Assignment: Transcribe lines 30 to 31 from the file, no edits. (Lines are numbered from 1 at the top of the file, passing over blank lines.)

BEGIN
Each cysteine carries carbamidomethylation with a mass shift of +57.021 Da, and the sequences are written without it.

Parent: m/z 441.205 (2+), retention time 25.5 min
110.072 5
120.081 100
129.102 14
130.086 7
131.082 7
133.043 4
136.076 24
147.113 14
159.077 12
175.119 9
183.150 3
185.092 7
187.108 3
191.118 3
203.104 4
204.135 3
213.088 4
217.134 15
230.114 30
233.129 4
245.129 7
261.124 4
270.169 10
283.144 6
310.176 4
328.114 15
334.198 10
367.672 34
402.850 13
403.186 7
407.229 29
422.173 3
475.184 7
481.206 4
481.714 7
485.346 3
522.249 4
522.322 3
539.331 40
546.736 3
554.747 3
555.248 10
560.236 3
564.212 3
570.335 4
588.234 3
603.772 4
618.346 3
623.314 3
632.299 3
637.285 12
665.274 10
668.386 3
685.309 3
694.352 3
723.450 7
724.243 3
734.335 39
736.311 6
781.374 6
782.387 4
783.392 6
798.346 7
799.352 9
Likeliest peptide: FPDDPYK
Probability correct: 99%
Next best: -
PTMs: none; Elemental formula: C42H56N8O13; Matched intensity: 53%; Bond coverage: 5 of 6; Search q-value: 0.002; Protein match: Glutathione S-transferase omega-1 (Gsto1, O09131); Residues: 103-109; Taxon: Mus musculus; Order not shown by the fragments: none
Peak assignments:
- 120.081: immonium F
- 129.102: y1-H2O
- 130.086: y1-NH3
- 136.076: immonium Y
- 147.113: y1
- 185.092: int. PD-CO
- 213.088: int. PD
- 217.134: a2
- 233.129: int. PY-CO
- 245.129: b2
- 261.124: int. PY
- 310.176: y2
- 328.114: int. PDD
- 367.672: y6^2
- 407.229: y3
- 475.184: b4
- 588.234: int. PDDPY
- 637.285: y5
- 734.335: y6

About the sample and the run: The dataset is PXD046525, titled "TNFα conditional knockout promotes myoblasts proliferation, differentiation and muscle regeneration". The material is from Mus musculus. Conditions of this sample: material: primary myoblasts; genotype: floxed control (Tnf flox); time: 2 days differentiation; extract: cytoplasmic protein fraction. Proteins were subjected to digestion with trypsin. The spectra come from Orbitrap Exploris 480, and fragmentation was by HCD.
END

367.672 34
402.850 13